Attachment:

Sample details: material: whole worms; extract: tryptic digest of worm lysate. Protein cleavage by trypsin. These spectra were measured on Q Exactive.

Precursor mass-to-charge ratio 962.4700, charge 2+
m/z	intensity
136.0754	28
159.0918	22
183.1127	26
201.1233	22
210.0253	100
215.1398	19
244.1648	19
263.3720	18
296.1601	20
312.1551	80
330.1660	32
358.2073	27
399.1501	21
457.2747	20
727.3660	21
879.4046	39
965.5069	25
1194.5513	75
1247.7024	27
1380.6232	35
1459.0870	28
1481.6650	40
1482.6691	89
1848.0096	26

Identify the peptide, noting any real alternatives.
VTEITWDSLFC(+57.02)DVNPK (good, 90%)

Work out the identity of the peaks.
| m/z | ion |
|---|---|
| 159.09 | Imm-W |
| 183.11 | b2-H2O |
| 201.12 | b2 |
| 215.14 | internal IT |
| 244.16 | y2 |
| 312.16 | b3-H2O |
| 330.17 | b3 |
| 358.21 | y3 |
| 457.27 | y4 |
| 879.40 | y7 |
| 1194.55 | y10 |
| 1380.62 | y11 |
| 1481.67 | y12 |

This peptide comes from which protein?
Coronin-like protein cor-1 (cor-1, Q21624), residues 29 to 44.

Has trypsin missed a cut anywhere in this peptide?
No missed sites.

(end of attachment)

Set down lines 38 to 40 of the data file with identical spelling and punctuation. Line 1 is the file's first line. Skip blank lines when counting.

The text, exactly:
| 312.16 | b3-H2O |
| 330.17 | b3 |
| 358.21 | y3 |